This interview was conducted with Claudia Suh, the sister of Navy SEAL James Suh, in June 2010. James was part of the rescue team going in to save Michael Murphy’s four-man SEAL team that was pinned down by an overwhelming number of Taliban fighters in the remote mountains of Afghanistan. He was killed in action when his helicopter was shot down by an rpg. This is his story…..
MilitaryMovies@News: Your parents immigrated to the U.S. from Korea, is that correct?
CS: They did, yes. I think they came over when my mother was pregnant with me so that would have been 34 years ago, but they divorced when we were fairly young….I was six and my brother was four and my mother has been 100% out of our lives since that time so it was really my father that raised the two of us. We first lived in Chicago and then a little bit after the divorce was finalized we moved to South Florida with my father….Deerfield Beach.
MM&N: So what was James like as a kid, what kind of hobbies and interests did he have growing up?
CS:He was a pretty typical boy I guess. In Florida, he had a pretty good consistent group of friends throughout his entire childhood and I remember them doing a lot of skateboarding, fishing, playing football, basketball….just anything that involved being outdoors and running around. He loved animals….any kind of little creatures that he could study or play with. I remember he and I would spend a lot of time trying to catch little lizards around the outside of our house, or baby frogs in a nearby pond. He was just an active little boy.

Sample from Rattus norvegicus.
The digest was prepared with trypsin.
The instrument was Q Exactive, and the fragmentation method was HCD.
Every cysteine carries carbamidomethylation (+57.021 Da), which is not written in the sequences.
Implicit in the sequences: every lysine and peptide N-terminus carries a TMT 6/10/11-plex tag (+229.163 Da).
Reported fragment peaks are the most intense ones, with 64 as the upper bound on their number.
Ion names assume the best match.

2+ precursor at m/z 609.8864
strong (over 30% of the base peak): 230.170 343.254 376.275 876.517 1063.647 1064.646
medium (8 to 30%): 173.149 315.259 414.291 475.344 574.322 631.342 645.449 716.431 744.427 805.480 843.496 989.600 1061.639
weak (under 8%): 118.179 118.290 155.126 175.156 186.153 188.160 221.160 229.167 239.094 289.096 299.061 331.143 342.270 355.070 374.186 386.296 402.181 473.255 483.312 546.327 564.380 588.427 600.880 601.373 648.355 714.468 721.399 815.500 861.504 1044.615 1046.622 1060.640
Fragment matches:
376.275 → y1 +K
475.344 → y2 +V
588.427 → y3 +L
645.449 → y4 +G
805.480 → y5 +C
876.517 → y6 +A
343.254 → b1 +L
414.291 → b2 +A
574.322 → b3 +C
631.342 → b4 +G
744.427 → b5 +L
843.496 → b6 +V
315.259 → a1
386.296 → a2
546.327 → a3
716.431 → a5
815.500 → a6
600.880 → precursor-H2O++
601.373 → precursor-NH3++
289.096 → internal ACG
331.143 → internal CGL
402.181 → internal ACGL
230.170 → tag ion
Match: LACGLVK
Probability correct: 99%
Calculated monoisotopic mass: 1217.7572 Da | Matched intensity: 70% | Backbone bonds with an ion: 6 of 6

MM&N: I read that James was very good at math, is that something he was good at his entire life, even as a little kid?
CS: I don’t know how much of it was just a natural talent but my dad did push us from a very, very early age to hone our math skills, so he and I were both pushed to do well academically and because my dad gave us a headstart when we were young in terms of learning math we were a few years ahead of where we would have been in school and I think that really helped my brother have a handle on math to the point where it became more easy for him as he got older.
MM&N: I understand family was very important to him, he was very close to his family?CS: Yes, he was very close to his family. Even though our little nuclear family consisted of just my father, my brother and myself, we were really fortunate to have a lot of cousins, aunts and uncles. My dad came from a family of eight kids so we had a lot of cousins whom we grew close to throughout our childhood. We were lucky to spend extended amounts of time with different cousins to the point where they really felt like siblings to us. So yes, family was very important to James and a big part of his life. He just loved his cousins, aunts, uncles and grandparents very much and genuinely enjoyed being around them.